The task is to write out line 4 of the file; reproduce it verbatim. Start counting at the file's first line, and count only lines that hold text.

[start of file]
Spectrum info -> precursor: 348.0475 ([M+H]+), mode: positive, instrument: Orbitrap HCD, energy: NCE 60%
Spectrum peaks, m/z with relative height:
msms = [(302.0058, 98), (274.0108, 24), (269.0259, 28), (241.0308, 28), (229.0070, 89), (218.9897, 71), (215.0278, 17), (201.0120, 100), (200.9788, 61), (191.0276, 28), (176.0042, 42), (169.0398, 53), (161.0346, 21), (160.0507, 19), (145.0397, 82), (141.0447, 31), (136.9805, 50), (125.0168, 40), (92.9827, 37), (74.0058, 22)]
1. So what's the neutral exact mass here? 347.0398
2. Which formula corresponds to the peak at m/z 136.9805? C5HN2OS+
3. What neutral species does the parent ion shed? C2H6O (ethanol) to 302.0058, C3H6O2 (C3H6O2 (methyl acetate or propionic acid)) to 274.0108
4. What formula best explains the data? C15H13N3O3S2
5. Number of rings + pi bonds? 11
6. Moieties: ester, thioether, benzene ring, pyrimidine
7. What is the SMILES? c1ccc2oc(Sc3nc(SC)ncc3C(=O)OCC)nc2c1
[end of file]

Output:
1. So what's the neutral exact mass here? 347.0398